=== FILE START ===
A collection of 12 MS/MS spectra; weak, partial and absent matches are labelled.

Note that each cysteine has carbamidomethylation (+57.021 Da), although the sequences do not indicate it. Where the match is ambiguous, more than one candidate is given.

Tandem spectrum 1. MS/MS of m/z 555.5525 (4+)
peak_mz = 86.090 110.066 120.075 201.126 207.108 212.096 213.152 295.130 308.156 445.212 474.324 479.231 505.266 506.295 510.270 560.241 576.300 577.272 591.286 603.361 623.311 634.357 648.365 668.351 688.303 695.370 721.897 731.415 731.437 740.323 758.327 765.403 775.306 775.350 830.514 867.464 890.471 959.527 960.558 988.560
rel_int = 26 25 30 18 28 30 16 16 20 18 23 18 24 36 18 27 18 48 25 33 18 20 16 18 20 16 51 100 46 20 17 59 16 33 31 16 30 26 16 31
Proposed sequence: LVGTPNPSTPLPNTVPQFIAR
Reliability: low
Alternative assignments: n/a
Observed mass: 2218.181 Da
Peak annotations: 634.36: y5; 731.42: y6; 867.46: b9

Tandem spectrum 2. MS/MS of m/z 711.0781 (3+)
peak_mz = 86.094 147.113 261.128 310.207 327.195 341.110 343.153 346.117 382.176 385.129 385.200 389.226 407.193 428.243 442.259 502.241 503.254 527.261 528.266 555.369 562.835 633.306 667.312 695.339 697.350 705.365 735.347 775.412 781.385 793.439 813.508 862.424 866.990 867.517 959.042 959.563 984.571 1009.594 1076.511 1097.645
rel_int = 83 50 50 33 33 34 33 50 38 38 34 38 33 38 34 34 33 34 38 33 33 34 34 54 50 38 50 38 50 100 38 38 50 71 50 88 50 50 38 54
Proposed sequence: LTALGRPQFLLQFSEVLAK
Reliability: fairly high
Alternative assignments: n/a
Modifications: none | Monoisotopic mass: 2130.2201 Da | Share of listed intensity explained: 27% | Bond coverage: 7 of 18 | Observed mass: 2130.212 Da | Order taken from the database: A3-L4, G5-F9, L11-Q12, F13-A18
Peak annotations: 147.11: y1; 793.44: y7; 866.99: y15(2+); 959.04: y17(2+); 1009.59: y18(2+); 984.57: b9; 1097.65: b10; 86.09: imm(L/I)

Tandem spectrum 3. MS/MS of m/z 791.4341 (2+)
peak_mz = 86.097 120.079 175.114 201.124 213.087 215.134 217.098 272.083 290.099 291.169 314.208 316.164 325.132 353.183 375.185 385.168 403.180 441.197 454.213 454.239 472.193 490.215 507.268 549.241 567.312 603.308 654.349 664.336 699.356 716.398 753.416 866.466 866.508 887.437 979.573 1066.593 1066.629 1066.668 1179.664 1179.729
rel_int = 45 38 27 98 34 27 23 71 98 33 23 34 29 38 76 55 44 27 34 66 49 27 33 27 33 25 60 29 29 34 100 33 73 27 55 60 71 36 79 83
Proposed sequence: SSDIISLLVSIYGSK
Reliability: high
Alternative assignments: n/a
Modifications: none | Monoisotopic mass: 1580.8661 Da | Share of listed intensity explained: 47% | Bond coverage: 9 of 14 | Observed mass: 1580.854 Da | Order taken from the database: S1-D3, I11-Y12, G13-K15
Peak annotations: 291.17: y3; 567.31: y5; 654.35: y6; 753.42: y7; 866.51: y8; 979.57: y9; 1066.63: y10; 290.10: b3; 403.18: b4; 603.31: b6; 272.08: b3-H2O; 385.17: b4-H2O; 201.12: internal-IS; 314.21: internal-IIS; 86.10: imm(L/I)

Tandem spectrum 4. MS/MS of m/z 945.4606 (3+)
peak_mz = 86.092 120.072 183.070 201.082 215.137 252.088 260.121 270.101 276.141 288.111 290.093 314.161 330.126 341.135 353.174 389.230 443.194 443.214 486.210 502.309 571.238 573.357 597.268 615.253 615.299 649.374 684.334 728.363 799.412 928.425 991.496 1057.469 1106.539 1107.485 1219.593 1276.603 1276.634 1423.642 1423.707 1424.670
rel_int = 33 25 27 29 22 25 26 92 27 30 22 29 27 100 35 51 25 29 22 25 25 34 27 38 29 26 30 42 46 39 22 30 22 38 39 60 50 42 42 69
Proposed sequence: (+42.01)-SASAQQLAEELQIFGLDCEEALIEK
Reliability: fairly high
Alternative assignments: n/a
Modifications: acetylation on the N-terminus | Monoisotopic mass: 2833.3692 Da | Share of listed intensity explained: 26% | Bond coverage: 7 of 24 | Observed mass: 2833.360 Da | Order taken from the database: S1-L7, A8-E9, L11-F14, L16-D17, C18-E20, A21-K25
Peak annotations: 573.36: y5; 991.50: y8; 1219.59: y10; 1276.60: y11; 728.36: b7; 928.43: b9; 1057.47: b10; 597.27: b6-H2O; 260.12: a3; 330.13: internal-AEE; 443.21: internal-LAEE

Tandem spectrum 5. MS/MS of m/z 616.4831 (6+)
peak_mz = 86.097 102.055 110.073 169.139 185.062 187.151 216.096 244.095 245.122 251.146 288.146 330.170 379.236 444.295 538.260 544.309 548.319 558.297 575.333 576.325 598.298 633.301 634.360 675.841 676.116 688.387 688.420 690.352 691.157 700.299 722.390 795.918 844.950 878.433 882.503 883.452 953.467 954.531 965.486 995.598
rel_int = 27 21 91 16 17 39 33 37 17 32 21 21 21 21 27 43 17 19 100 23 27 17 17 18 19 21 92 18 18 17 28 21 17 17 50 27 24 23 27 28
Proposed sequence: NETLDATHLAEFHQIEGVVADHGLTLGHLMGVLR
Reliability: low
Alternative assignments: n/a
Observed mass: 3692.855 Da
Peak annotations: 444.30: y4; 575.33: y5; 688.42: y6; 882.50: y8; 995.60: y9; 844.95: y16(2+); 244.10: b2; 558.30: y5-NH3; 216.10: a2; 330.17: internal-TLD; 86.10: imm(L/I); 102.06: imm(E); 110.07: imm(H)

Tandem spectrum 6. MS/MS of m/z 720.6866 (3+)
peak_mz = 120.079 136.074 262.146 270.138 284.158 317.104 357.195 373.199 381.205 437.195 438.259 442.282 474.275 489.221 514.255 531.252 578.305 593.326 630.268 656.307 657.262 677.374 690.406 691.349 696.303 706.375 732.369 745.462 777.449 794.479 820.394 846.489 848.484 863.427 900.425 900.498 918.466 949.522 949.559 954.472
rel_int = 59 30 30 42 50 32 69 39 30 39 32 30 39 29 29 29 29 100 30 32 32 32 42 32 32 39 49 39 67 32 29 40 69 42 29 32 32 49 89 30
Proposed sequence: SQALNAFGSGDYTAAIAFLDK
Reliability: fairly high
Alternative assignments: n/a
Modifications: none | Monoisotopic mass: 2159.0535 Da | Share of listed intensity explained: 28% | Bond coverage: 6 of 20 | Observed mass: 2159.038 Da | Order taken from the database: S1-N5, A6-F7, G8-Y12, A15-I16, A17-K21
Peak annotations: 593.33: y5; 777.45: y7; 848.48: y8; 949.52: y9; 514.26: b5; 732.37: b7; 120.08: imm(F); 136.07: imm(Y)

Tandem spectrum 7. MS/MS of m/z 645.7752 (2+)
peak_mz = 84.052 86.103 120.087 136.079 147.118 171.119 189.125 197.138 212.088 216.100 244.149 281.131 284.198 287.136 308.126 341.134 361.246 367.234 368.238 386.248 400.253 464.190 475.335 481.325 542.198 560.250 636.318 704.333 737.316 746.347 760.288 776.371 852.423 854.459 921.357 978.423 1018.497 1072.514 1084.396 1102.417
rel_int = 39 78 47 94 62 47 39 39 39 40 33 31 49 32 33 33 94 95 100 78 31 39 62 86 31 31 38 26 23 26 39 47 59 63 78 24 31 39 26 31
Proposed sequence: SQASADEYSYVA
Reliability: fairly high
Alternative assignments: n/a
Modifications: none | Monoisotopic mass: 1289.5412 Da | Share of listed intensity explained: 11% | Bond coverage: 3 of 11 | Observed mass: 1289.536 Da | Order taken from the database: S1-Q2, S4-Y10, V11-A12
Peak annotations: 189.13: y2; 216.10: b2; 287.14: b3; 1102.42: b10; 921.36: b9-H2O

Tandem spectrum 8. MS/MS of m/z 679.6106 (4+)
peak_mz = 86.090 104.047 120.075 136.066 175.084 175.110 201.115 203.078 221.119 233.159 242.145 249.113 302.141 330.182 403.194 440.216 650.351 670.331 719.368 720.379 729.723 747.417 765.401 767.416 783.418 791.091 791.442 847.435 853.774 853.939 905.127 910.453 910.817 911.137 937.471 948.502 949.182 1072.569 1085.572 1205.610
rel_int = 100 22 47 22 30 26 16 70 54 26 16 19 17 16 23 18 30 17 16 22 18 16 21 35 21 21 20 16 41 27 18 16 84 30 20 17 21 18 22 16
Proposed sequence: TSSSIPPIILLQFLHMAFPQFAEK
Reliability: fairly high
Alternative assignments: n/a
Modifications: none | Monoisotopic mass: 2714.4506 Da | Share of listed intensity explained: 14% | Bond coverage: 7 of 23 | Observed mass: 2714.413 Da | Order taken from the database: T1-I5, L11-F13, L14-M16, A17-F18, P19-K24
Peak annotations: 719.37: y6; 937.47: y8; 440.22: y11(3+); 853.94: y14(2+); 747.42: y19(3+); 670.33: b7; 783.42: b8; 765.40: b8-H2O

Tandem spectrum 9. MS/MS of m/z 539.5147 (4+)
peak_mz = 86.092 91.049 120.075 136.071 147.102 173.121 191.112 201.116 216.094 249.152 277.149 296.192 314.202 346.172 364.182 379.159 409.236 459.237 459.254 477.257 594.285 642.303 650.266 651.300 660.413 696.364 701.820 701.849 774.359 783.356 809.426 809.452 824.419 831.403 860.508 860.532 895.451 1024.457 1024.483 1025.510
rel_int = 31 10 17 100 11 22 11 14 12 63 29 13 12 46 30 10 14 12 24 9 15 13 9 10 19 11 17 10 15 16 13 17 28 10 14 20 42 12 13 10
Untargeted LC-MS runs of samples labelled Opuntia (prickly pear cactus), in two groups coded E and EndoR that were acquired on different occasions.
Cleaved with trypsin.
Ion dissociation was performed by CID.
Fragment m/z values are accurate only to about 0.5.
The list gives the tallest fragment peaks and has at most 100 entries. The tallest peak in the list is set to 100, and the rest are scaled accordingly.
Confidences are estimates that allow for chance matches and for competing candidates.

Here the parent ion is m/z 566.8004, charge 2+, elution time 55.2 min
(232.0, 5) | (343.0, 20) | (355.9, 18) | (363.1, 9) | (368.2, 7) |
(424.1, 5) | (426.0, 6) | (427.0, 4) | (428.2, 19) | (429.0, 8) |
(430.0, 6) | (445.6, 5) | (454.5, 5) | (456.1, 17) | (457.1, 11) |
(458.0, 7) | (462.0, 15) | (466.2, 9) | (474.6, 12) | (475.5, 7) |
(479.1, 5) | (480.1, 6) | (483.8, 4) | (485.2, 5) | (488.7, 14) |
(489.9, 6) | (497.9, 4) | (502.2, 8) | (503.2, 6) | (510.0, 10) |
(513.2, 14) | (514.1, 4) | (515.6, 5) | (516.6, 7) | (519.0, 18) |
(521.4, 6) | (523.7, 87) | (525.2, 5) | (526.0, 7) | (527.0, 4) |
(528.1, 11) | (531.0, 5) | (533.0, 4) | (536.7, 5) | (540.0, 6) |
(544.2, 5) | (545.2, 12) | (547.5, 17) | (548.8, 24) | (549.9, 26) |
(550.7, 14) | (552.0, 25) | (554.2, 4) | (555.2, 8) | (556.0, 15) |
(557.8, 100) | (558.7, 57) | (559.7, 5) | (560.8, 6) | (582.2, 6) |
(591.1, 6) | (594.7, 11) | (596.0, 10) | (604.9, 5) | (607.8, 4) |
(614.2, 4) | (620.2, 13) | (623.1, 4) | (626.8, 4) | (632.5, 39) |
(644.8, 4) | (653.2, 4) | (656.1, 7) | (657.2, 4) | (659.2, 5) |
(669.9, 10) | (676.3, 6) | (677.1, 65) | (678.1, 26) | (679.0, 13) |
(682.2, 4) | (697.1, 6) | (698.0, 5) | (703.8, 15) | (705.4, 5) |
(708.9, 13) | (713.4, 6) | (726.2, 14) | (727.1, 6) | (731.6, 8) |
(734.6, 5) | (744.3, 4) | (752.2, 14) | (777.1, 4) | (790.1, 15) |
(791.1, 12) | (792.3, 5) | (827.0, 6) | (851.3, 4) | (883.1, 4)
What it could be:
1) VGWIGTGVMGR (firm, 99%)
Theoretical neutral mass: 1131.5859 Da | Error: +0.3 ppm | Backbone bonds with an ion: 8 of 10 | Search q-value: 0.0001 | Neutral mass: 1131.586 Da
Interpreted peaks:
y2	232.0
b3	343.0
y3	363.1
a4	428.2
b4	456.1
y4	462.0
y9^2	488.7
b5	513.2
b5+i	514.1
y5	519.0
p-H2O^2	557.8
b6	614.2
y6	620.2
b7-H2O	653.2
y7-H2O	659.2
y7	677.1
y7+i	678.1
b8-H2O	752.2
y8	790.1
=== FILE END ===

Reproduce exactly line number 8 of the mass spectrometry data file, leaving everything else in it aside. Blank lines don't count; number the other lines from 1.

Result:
Alternative assignments: n/a